PMCID: PMC4202139  PMID: 25115395
aurora kinase; metabolic stress; autophagy; cell death; breast cancer
21.  Maternal Circulating Concentrations of Tumor Necrosis Factor-Alpha, Leptin, and Adiponectin in Gestational Diabetes Mellitus: A Systematic Review and Meta-Analysis 
The Scientific World Journal  2014;2014:926932.
Gestational diabetes mellitus (GDM) is one of the most common pregnancy complications. Inflammation may play a role in the pathogenesis of GDM. We performed a systematic review and meta-analysis to determine whether maternal serum concentration of tumor necrosis factor-alpha (TNF-α), leptin, and adiponectin were associated with GDM. A systematic search of PubMed and Medline was undertaken. In total, 27 trials were evaluated by meta-analyses using the software Review Manager 5.0. The results showed that maternal TNF-α (P = 0.0003) and leptin (P < 0.00001) concentrations were significantly higher in GDM patients versus controls. However, maternal adiponectin (P < 0.00001) concentration was significantly lower in GDM patients compared with controls. Subgroup analysis taking in consideration the effect of obesity on maternal adipokine levels showed that circulating levels of TNF-α and leptin remained elevated in GDM patients compared to their body mass index (BMI) matched controls, and adiponectin level remained depressed in GDM individuals. Our findings strengthen the clinical evidence that GDM is accompanied by exaggerated inflammatory responses.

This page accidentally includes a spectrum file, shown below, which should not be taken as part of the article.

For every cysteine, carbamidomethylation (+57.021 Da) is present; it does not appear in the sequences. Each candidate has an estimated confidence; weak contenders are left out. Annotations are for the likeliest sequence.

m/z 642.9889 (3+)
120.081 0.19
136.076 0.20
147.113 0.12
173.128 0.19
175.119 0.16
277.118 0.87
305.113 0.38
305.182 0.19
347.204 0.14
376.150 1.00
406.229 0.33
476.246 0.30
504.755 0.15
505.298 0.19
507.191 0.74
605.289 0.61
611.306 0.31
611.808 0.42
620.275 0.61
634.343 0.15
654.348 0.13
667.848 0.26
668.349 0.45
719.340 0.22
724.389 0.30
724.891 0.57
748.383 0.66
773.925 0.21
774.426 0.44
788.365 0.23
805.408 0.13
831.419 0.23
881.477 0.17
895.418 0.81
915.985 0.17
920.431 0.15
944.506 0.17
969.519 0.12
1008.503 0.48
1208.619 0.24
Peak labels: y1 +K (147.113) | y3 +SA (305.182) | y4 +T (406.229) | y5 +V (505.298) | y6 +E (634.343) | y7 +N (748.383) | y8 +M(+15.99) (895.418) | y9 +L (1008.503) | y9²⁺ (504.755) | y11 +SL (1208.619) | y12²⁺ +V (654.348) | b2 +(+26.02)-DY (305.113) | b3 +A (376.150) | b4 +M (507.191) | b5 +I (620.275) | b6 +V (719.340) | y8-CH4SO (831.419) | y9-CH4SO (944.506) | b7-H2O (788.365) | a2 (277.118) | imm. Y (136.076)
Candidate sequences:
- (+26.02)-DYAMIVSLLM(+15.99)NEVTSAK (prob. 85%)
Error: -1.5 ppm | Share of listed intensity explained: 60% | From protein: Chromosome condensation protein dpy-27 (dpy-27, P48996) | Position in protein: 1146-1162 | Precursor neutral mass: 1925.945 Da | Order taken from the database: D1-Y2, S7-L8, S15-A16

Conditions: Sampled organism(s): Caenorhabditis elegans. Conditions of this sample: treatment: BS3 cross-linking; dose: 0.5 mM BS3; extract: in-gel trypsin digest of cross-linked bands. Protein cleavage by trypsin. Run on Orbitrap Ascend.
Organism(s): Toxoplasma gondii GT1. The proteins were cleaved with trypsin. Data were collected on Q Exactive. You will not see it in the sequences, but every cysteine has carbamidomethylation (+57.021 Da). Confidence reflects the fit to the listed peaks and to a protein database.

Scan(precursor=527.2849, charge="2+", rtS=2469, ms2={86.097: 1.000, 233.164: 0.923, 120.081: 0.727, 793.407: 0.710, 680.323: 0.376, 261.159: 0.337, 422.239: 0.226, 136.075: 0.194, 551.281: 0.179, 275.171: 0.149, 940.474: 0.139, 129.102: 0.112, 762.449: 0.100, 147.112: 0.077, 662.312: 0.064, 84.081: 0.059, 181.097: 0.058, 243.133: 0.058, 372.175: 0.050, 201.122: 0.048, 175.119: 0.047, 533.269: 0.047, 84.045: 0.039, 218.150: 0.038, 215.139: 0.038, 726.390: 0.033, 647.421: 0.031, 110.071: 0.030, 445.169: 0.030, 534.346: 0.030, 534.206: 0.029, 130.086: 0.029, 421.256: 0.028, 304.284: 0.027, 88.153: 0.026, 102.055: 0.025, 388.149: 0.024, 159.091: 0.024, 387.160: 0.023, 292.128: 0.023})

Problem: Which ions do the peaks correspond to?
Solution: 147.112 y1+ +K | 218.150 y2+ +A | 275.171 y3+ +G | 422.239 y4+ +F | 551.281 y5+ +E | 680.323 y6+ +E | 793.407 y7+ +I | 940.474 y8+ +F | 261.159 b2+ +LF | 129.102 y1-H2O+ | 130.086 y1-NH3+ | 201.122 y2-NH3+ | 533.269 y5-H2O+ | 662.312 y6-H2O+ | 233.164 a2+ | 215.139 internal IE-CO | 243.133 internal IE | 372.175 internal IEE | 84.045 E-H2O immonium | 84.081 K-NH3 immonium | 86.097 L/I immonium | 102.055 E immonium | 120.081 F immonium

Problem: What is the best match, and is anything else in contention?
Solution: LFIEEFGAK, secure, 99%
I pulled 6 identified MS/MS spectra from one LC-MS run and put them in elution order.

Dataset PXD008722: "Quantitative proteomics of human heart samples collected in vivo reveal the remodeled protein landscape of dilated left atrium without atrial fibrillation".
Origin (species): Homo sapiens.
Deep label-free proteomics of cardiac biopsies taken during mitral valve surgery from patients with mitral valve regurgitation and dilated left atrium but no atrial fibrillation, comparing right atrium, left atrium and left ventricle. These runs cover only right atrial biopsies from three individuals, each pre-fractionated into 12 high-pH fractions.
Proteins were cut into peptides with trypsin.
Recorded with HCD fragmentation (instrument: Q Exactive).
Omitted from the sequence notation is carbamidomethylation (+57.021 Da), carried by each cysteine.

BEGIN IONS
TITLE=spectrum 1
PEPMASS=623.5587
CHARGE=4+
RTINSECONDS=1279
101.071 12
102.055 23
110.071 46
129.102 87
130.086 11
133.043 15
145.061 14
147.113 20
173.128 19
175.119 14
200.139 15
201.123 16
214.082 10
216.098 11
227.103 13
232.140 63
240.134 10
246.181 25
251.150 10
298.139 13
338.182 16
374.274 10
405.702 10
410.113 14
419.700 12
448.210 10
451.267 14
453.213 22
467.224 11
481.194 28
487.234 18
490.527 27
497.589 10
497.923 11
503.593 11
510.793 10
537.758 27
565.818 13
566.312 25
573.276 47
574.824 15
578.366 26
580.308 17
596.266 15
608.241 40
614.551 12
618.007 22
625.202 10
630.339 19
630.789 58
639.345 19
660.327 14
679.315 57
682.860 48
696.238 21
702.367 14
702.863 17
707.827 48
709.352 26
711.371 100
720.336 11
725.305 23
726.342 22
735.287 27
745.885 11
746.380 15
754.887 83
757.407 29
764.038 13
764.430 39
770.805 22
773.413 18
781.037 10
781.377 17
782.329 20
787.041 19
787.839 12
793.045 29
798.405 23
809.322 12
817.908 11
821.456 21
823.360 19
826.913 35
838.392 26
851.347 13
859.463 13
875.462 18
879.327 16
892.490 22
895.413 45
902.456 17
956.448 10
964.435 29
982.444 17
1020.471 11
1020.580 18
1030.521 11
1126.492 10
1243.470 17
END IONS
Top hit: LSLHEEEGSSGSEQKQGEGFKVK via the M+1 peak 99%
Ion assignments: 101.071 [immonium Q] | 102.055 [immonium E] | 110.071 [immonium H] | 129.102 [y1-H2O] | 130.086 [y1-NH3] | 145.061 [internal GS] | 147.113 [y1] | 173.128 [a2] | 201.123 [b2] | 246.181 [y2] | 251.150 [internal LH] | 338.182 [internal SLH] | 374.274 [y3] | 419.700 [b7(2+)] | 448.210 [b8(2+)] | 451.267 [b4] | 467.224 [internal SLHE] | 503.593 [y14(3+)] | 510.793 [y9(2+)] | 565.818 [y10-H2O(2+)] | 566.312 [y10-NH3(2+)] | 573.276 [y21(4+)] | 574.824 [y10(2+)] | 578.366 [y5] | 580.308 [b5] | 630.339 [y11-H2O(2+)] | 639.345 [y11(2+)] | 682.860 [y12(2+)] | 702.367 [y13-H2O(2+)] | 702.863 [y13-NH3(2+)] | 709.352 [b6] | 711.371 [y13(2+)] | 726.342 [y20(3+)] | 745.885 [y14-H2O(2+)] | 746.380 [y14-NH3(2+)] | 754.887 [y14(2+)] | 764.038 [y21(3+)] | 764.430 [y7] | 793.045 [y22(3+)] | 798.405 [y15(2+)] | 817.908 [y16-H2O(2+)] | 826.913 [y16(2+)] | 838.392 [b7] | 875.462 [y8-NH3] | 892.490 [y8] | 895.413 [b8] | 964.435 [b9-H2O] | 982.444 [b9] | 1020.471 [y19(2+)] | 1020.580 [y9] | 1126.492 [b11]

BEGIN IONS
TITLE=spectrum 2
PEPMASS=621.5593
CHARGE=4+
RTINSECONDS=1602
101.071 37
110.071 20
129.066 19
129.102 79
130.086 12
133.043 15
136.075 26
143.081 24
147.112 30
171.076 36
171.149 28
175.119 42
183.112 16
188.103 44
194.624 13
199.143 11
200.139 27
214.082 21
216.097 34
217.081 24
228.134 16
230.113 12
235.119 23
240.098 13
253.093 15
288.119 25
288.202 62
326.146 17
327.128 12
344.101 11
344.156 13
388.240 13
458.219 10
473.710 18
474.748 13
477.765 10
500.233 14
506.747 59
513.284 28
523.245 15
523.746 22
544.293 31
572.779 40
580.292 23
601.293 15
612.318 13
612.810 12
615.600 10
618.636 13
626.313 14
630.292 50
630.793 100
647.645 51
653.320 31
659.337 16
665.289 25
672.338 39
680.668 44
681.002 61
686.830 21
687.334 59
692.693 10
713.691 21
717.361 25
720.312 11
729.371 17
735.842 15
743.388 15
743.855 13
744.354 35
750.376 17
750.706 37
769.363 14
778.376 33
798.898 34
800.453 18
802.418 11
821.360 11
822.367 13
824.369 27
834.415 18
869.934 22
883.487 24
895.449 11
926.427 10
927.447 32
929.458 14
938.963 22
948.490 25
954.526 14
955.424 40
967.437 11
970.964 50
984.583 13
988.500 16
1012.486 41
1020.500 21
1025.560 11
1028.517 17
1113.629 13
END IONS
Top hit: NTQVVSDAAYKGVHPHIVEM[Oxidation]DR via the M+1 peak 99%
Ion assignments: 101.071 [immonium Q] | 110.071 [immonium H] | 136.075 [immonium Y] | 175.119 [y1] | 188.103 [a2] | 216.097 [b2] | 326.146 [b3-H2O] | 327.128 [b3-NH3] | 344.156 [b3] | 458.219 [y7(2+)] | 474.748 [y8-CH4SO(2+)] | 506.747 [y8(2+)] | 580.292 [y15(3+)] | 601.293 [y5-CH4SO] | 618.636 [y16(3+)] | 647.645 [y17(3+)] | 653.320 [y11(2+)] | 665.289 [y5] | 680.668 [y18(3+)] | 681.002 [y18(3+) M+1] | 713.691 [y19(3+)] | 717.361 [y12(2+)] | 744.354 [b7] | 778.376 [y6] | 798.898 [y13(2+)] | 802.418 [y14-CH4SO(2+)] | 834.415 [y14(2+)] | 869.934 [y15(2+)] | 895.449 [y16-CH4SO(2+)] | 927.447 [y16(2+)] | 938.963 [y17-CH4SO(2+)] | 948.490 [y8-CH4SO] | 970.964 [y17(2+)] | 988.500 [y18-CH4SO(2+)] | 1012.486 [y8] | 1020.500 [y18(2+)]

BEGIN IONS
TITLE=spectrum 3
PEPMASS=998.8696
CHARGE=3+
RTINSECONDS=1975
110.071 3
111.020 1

doi:10.1155/2014/926932
PMCID: PMC4151523  PMID: 25202741
22.  Oncogenic mutations are associated with histological subtypes but do not have an independent prognostic value in lung adenocarcinoma 
OncoTargets and therapy  2014;7:1423-1437.